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Business Lessons from a Blues Guitarist and Blues Club Owner (Buddy Guy)


George “Buddy” Guy (BG) was born in 1936 in Louisiana. His earliest influences included T-Bone Walker, Lightnin’ Slim and Lightnin’ Hopkins. BG wrote in his autobiography: “I wanted to play like B.B. King but act like Guitar Slim.” In 1957, BG cut a demo tape at a Louisiana radio station and bought a one-way train ticket to Chicago. Eric Clapton has said that BG is “by far without a doubt the best guitar player alive.” BG considers himself a “caretaker of the blues.” 


  1. “I had a blues club before The House of Blues or any of these other clubs started. A lot of people will go into business and if they don’t make a lot of money in the first six months, they’ll close the doors. When I first opened my blues club Legends I lost millions of dollars keeping the doors open. I used to come off the road and meet payroll with money I had just made on tour. And I still didn’t close the doors.” “When I came to Chicago 54 years ago, they had so many blues clubs that I didn’t get to see them all. But over the years, drugs, DUIs and non-smoking really killed a lot of clubs all over the world.” “The blues has the blues.”

There was a time in the history of Chicago when the city was filled with blues clubs. The Chicago Tribune paints the scene in this way:

“There were so many places on the West Side and South Side that some nights we would just drive around with the window down and listen for the music coming out of the clubs,” remembers Jim O’Neal, a founder and former editor of Living Blues magazine, who began exploring the music in Chicago in the 1960s. “There could be as many as 30 bands playing on a weekend night in Chicago, up until the ‘70s,” recalls Bob Koester, founder of the Chicago blues and jazz label Delmark Records.

There are many factors that resulted in the decline of Blues Clubs. In addition to the factors BG mentions, music styles and fashions have also changed which makes the business even harder. There are also many new competing forms of entertainment. Fortunately, Legends can also sell BG merchandise. While selling “merch” is a major factor in keeping the club financially healthy, it is not a panacea. BG is most certainly correct that the most important factor of all are changes in the economics of running a club. The driving force for the club owner is selling alcohol. A music venue lives or dies based on how much alcohol it can sell. That may push a club owner toward a DJ rather than a band. Here’s an account of the situation in Seattle for a club:

Why would I spend $10,000 on an artist and take a ton of risk and then, y’know, ‘Oh, whoops, we made a mistake and nobody showed up?’ In our business, in the small, independent venue world, we don’t have the safety net for risk.” A traditional live-music show typically involves multiple bands, van loads of gear and instruments, and crew members. This translates to a much higher price tag than that attached to a DJ, who might only bring a laptop and turntables. “I obviously love bands, but a band is just so much more expensive,” says Chambers. “For a band, you have to put so much money down up front, versus a DJ night where you’re paying one person to show up and you know there’s a huge upside.” According to Chambers, DJ nights on weekends draw “usually double the amount” of people who come out to rock shows in those same slots. Johnson also points out that many dance nights are longer than a traditional show, driving more business to the bar. “When you do a typical three-band bill, say you have doors at eight and it’s over by midnight,” he tells me. “OK, well now you have two hours left over at the end where you’re not making any money at the bar because the show’s done. You can still make money that way. But when we do these DJ nights, we do them nine to close. So that’s just more time.” Venue employees also unanimously identified increased alcohol sales as a major advantage of these nights. “Any show at a venue, you’re making your money at the bar,” says Chambers. “That’s your primary source of income. I’ve been a bartender in venues forever, and you always get those big hits of people rushing the bar between sets. On a DJ night, though, there aren’t sets, and you’re getting that rush between songs rather than in 15-minute intervals.” Or as Johnson puts it, “When there’s a DJ, it’s ‘drink, go dance, come grab another drink. ”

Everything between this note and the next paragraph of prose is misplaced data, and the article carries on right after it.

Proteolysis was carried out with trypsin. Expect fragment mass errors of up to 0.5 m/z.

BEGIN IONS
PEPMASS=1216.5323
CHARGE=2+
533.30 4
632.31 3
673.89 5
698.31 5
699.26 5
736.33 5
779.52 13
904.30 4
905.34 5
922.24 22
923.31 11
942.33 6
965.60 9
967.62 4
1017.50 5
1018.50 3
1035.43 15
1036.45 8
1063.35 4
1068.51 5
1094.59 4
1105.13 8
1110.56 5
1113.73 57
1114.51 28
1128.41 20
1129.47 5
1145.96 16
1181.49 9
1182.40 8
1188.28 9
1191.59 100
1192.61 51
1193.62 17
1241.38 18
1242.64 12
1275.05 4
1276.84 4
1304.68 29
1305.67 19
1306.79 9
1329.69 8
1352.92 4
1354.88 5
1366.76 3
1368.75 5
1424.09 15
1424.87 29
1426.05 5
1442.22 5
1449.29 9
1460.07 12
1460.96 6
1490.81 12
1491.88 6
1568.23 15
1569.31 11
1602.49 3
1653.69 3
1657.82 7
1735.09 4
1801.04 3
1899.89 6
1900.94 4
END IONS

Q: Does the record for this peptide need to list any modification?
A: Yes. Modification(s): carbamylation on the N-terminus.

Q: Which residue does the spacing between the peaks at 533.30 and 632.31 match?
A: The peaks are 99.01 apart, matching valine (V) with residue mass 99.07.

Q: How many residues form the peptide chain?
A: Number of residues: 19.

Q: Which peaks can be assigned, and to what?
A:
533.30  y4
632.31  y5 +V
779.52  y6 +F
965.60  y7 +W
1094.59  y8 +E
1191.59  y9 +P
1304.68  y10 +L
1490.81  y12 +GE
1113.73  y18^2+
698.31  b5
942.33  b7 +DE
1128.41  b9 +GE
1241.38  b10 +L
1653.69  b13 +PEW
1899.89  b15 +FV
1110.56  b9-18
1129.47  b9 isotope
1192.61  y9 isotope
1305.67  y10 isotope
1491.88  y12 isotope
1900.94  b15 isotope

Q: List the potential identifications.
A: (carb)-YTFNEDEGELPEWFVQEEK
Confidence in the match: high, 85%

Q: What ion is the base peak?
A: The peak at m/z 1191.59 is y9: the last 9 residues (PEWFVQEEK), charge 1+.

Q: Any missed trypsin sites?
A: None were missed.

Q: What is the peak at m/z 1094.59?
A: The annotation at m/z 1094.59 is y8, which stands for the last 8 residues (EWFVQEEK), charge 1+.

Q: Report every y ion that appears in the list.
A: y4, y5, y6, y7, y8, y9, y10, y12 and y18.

2. “I used to go play at clubs and the place would be packed. But the promoter would say, ‘well, I didn’t make no money tonight.’ And I would ask for cab fare home and the guy would say, ‘you heard what I said. I didn’t make no money tonight.’ So if I didn’t end up walking home, I’d have to beg somebody for cab fare. So I said to myself then that if one day I was able to do what I’m doing now, I would never strand a musician. I have their money before the doors even open. I’ve been through that and I don’t want any other musicians to go through that.”